With the next stepping-stones seeming to rise before them, Clark found herself the fulcrum of an effort to connect Detroit’s network of foundations and resources with law enforcement educators and national experts, including key consultants from 21CP Solutions. As the brainstorm brewed up over a coast-to-coast conference call coalesced above Southeast Michigan, the subject of “something” came up again. “Could we do something more than just give a grant to organizations in this space? Could we actually create something that didn’t exist in our community? . . . And almost immediately, because there is that opportunity, it was like, ‘Yeah, let’s do more than a grant.’”
Since those initial conversations, that desire to do “something” has coalesced into the Community Policing Innovation Initiative. Clark’s framing of the concept reaffirms its sustainability and foundational intentions, “The idea is that we build something for Southeast Michigan; so national experts can partner with folks on the ground, who will then be here beyond the time of this initiative to continue to be a player around these efforts and in this space.”
The Initiative’s committee members recognize the crucial role of community leaders in the push for policing and public safety reform. “Communities already had been working on some of these issues for years, and now we’re stepping in,” says Brisson. “I see it as helping them get to their roles faster with more support and resources.” By establishing and encouraging these partnerships as the bedrock of future projects, the CPII operates with the intent to accelerate a community’s progress towards reform.
From Dearborn to Pontiac, each project demonstrates a commitment to collaboration and addresses at least one of the following focus areas: use of force, officer accountability, disparate enforcement and treatment, reimagining public safety, and truth & reconciliation.
Policy recommendations developed by the President’s Task Force on 21st Century Policing serve as the groundwork of the CPII. Among these recommendations, the task force identified the necessary steps for law enforcement, so police reforms will meaningfully take root:
- Building trust and legitimacy with community members is essential. People are more likely to obey the law when they perceive authorities are acting justly.
- Law enforcement policies and oversight must reflect community values
- Community policing emphasizes working with neighborhood residents to achieve public safety goals
- Ongoing training and education for police officers should include community members with special expertise in the process
“Some of these departments are focusing on mental health and crisis situations or working more closely with community members,” McQuade said. “So, there’s a strong appetite for this among law enforcement.”
Technical advisors have been matched with community leaders and organizations participating in the Initiative. TAs are subject matter experts representing a wide array of fields, including law enforcement, community engagement, and data assessment. Beyond simply providing guidance, TAs will also help communities build systems to measure and analyze the impact and effectiveness of their projects, so they can make adjustments as the work evolves.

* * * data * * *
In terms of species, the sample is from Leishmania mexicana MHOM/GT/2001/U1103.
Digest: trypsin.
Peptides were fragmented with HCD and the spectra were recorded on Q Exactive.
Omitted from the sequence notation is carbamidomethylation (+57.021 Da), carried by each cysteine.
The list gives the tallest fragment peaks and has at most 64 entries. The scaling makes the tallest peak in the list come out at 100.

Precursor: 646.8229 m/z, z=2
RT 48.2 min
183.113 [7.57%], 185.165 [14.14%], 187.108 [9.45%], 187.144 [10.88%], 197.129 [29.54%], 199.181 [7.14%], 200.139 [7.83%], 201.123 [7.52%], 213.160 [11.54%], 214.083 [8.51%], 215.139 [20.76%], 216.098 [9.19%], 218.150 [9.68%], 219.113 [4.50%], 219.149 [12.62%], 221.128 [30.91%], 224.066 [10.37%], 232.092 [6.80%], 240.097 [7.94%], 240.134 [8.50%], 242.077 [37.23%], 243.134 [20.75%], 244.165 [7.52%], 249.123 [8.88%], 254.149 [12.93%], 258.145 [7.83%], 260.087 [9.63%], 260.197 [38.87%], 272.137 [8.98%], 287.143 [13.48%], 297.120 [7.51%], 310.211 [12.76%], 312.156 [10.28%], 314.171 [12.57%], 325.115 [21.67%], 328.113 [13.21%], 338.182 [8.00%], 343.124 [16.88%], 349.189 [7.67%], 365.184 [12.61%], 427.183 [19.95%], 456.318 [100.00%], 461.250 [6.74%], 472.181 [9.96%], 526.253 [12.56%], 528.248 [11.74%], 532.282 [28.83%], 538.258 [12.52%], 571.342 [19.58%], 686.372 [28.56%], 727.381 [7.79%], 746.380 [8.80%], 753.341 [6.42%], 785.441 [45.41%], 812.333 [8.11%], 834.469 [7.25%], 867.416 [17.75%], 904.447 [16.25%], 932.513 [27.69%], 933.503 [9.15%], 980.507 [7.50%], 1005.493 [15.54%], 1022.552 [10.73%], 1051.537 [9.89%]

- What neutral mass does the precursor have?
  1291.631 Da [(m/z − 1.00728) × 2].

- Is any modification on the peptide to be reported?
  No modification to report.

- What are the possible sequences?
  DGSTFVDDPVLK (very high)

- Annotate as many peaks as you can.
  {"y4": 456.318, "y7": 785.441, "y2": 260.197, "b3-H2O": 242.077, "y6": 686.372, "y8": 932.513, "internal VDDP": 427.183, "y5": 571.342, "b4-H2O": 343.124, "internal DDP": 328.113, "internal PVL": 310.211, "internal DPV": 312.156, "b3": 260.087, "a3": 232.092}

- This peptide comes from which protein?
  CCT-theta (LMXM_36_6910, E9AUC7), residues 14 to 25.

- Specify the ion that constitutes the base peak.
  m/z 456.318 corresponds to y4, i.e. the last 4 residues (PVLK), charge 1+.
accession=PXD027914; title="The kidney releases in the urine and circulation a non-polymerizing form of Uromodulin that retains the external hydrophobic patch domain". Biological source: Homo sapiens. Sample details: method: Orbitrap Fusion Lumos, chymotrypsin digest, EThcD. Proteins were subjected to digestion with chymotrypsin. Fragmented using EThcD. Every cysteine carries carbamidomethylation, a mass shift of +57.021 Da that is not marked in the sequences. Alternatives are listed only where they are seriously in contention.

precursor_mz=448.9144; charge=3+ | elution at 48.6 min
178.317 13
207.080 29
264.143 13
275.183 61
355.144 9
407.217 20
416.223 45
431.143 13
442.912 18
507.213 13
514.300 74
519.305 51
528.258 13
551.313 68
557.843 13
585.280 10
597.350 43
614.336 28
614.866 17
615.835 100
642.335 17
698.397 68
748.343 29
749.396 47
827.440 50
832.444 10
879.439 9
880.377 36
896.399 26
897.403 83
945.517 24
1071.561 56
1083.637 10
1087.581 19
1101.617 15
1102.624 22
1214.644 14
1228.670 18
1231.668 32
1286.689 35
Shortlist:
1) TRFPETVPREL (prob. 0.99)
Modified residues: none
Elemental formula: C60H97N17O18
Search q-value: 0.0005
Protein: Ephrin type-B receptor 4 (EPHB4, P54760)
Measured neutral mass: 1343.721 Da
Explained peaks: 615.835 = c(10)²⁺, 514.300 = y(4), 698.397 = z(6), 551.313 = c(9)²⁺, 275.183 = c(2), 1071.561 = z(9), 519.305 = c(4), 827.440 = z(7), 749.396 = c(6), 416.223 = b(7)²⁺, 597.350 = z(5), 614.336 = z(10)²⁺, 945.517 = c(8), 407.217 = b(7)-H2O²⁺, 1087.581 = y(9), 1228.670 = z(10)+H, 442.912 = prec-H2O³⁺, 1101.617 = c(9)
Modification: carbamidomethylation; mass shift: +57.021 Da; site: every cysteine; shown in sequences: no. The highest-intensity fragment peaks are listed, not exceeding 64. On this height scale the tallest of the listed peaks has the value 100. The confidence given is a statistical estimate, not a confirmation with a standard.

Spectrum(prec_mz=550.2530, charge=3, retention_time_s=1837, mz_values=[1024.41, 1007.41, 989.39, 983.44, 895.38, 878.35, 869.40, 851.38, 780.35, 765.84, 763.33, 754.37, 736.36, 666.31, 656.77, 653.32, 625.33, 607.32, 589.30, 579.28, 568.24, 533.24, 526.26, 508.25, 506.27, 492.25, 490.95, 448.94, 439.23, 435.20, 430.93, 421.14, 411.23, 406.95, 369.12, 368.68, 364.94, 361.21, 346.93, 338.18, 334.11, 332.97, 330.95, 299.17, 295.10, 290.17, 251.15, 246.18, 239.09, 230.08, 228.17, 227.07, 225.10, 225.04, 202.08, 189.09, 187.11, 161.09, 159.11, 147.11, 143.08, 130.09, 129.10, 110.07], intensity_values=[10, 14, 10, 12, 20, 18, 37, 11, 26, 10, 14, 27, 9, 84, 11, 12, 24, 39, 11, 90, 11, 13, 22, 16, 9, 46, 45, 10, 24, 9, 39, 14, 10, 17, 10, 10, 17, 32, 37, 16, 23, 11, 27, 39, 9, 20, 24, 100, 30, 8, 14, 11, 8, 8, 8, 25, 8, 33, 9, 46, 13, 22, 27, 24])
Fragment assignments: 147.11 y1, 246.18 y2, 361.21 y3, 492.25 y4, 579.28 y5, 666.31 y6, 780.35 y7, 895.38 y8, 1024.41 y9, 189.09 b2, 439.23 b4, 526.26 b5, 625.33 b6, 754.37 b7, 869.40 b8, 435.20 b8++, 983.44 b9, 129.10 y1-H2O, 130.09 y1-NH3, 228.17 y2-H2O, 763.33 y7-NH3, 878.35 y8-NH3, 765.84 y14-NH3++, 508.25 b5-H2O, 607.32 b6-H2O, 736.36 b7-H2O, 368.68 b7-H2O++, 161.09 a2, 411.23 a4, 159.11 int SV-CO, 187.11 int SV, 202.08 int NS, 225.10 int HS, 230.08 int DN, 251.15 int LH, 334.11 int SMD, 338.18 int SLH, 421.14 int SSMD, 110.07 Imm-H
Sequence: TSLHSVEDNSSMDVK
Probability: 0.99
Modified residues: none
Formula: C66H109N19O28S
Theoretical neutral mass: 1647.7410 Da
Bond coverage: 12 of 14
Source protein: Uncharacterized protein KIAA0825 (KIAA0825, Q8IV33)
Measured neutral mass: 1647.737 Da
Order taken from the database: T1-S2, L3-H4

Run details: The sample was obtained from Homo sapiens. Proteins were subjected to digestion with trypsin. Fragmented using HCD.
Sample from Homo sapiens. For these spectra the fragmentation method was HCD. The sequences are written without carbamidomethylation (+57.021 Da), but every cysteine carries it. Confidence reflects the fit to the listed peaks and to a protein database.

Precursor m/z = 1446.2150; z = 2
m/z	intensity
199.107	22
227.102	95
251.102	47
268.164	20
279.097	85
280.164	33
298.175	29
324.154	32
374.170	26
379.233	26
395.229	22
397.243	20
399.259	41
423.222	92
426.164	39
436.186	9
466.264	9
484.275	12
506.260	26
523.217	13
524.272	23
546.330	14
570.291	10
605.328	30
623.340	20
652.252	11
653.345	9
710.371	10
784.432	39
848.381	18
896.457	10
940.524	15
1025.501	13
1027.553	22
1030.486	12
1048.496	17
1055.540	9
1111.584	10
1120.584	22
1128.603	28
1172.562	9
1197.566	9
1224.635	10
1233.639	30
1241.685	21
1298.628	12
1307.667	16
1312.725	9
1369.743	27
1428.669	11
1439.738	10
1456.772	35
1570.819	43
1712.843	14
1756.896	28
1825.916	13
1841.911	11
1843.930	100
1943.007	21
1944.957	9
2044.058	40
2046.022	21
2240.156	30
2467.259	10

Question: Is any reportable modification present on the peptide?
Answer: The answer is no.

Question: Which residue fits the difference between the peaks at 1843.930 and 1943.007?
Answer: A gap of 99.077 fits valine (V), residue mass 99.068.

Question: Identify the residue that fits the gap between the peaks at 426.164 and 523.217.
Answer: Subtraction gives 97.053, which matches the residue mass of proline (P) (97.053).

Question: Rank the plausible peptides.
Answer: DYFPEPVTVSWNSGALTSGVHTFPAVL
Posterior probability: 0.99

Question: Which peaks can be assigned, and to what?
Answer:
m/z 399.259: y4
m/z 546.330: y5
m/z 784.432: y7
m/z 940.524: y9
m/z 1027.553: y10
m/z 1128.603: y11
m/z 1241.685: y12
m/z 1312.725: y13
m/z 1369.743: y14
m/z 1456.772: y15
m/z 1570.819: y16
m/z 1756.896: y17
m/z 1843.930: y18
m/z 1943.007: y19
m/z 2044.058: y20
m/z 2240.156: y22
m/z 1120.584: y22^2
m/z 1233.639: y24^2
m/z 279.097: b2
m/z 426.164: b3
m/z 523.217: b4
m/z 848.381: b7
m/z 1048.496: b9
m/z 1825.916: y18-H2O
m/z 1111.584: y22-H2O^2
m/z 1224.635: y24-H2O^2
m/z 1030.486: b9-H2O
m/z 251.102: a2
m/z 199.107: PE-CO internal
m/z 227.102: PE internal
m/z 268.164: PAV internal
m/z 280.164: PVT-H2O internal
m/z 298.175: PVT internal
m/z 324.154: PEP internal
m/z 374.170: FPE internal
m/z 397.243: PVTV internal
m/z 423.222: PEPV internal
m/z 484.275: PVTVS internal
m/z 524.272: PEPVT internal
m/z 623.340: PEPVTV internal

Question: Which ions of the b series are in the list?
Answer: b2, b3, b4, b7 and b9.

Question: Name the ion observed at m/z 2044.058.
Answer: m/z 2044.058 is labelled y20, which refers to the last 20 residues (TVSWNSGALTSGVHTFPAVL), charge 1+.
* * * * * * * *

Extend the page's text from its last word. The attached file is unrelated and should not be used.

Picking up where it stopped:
To date, eleven projects across the seven-county region have been awarded funding support.
- Canton: The Canton Police Transparency & Guidance Subcommittee (PTGS) & Canton Coalition for Inclusive Communities
- Dearborn: East Dearborn Downtown Development Association (EDDDA) & Black Legacy Advancement Coalition (BLAC)
- Detroit: Detroit Police Department, Office of Procedural Justice & Detroit Citizens of varying organizations and those who have filed complaints
- Farmington/Farmington Hills: Beloved Community Initiative and First AME Church of Farmington Hills
- Inkster: Inkster Police Department
- Ann Arbor: City of Ann Arbor/Ann Arbor Policy Department/ Ann Arbor Independent Community Police Oversight Commission (ICPOC)
- Eastern Michigan University Campus in Ypsilanti: Eastern Michigan University Department of Public Safety/ Public Safety Oversight Committee/Washtenaw County
- Pontiac: Pontiac Community Foundation/City of Pontiac/Oakland County Sheriff
- Ferndale: City of Ferndale/Ferndale Police Department/Citizens for a Fair Ferndale (CFF)
- Hamtramck: City of Hamtramck/Hamtramck Police Department/Warriors on Wheels/ARC Detroit
- Oakland County Sheriff-Served Communities: Oakland County Sheriff’s Office (OSCO)/12 Communities Served by Sheriff’s Office
The Community Foundation has raised nearly $1.75 million to put toward these projects. The funders of The Initiative include the Community Foundation, General Motors, Hudson-Webber Foundation, Ballmer Group, the JAMS Foundation, and Oakland County.
Over the next several months, we’ll be profiling these projects, focusing on how The Initiative has helped foster community-policing partnerships. We hope their work demonstrates to communities, in Michigan and beyond, that reimagining public safety is not just possible, but necessary.
Article written by Christopher Smith, a freelance copywriter, editor, and consultant from Baltimore, MD. An advocate for diversity, equity, inclusion & accessibility, and a lifelong fidgeter, he’s proud to be one of over 140 million adults worldwide with ADHD. Find Chris on LinkedIn or reach out at firstname.lastname@example.org.